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"Autophagy"- The Nobel Prize-Winning Research Gaining World-Wide Publicity

Professor Ohsumi’s award gives momentum to autophagy research

  Prof. Yoshimori and Prof. Ohsumi had previously performed research together at the National Institute for Basic Biology in Okazaki, Aichi. (See NewsLetter No. 67.) Hearing the news about Prof. Ohsumi’s Nobel Prize, Prof. Yoshimori was delighted, saying, "I assumed that this would eventually happen. It was my dream, too." It was three weeks after the announcement of Nobel laureates that Prof. Yoshimori met Prof. Ohsumi. Prof. Yoshimori said, "He looked very busy with dealing with the press, but he acted normally, saying, 'I won't change regardless of whether I won the prize or not.' We didn’t talk about research."

  On why Prof. Ohsumi won the prize, Prof. Yoshimori says, "His discovery of related genes with yeast in 1993 was very important." Actually, the phenomenon of autophagy was discovered in the 1960s, but it was difficult to examine under the technology at that time. However, Professor Ohsumi elucidated the mechanism of autophagy in yeast for the first time, which greatly accelerated autography research. Currently, it is thought that impaired autophagic function causes intractable neurological diseases such as Parkinson’s disease, Alzheimer’s disease, and diabetes. He smiled, saying, "Professor Ohsumi’s award gives momentum to autophagy research."

Establishing an Autophagy Center that mediates Basic Research and Clinical Applications

  Continuing his research at Osaka University, in 2015, Prof. Yoshimori established the “Autophagy Center” that mediates basic research and clinical applications in the Graduate School of Medicine in anticipation of a wide range of clinical applications. In collaboration with a number of clinical research departments of gastroenterology and immunity allergy, this center studies the relationship between autophagy and diseases.

  In September of 2016, in experiments with mice, his group revealed that fatty liver disease, a lifestyle disease, was caused by overexpressed Rubicon protein that inhibits autophagy. Rubicon may be a novel therapeutic target for controlling fatty liver disease.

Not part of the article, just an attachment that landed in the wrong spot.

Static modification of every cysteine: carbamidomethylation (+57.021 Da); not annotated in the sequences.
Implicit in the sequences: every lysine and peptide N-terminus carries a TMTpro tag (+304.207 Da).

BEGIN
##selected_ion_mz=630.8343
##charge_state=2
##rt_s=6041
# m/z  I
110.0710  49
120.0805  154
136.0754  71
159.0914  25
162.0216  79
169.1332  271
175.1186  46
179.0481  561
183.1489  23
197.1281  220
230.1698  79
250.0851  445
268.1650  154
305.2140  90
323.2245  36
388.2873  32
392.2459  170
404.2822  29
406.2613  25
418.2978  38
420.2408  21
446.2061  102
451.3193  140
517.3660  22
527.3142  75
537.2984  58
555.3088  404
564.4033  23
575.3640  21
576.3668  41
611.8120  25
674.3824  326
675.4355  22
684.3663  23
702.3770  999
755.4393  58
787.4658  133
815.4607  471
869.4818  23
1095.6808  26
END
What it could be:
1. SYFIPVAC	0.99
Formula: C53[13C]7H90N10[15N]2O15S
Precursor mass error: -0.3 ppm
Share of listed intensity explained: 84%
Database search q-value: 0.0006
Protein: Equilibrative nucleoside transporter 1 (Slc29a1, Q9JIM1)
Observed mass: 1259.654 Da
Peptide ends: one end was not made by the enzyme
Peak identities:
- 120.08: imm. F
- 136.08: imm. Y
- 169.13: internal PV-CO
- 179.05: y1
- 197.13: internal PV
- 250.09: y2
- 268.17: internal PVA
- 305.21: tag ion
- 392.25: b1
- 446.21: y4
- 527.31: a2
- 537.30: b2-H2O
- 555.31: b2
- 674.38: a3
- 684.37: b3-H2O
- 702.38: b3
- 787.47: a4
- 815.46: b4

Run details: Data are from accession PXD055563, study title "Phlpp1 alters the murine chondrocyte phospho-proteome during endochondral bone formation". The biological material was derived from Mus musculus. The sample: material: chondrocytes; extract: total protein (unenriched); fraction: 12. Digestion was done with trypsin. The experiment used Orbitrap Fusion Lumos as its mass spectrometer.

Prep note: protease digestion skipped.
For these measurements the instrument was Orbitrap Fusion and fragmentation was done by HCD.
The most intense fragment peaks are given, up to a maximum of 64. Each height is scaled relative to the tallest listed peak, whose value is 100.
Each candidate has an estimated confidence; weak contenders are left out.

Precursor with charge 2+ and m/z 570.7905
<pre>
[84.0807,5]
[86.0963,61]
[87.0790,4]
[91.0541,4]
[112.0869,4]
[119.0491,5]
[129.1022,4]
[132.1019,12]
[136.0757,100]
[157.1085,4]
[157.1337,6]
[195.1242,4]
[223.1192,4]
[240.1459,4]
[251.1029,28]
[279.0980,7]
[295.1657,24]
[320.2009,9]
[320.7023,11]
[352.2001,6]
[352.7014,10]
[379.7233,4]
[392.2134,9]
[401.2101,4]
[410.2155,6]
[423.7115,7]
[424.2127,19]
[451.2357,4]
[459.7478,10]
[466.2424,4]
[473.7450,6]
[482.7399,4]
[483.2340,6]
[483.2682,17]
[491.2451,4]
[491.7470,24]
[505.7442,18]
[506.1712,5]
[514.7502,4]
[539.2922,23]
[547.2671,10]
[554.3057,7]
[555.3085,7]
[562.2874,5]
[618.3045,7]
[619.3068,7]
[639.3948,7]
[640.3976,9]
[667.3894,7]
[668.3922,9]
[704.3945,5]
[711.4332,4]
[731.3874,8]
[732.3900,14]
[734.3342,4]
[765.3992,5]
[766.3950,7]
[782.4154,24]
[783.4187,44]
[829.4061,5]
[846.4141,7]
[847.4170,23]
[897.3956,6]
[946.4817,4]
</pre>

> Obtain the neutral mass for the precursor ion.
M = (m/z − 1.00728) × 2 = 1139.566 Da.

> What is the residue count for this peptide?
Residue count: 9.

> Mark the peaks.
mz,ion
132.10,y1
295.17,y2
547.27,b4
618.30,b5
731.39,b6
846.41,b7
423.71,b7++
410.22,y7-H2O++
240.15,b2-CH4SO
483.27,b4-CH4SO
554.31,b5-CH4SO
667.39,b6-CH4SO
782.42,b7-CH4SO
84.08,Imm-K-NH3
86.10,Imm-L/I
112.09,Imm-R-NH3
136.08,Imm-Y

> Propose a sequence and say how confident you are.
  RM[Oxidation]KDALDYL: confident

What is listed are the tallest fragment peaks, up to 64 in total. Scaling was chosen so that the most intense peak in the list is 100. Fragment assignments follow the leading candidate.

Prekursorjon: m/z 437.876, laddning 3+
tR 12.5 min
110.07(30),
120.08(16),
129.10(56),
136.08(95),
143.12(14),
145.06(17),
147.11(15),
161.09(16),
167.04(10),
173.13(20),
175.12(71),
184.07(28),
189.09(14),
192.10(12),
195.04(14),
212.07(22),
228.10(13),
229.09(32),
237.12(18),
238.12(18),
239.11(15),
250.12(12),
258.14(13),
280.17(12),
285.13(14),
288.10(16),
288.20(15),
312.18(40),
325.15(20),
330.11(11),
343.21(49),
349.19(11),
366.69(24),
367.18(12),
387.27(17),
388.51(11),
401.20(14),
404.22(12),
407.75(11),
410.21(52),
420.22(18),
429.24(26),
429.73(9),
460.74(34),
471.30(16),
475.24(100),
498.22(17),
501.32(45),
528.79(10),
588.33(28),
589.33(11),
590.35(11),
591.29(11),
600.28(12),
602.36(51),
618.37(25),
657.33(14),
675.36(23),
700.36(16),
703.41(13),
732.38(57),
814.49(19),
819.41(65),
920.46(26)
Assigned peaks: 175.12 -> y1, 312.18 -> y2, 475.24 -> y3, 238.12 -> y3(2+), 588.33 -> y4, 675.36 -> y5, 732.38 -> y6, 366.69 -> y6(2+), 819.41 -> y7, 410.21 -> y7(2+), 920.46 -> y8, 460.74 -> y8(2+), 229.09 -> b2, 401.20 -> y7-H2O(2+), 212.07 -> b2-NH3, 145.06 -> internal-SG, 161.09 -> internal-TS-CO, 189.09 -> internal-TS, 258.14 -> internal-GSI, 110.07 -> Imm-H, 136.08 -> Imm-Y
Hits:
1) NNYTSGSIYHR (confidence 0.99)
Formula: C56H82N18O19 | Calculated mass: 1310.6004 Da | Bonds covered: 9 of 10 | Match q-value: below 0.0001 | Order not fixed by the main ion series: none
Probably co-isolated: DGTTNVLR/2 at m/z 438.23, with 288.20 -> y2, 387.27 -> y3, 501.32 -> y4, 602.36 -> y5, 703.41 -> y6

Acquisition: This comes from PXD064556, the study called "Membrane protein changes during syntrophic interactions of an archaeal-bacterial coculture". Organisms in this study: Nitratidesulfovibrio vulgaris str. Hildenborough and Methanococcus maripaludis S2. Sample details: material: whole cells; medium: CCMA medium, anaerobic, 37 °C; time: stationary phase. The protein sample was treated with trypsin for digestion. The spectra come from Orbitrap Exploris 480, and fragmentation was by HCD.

Clarifying the mechanism of autophagy-related diseases

  "Our next challenge is to clarify the mechanism behind autophagy-related diseases," said Prof. Yoshimori. “Since autophagy is a fundamental cellular function, clarification of the mechanism will lead to effective treatments for various diseases." This center will play an increasingly significant role in this field.

  "There are no other research institutes to study autophagy through collaboration between basic research and clinical applications. I want Osaka University to take the initiative in autophagy research and make it a hub for international collaborative research." He excitedly spoke.

 

Tamotsu Yoshimori

A 1981 graduate of the School of Science, Osaka University, Prof. Yoshimori left the doctoral course at the Graduate School of Medicine.

After serving as an assistant at Kansai Medical University, an assistant professor of National Institute for Basic Biology, and a professor of National Institute of Genetics, in 2006, he became a professor at the Research Institute for Microbial Diseases, Osaka University.

In 2009, he became Professor at the Graduate School of Frontier Biosciences and the Graduate School of Medicine, and in 2015, he and Professor Noboru Mizushima of The University of Tokyo won the Uehara Prize for their work in the field of “molecular structure and physiology of the mammalian autophagy”.  

Prof. Yoshimori has also received the MEXT Minister Prize for Science and Technology and was recognized as one of the Thomson Reuters "The World’s Most Influential Scientific Minds (Highly Cited Researchers)."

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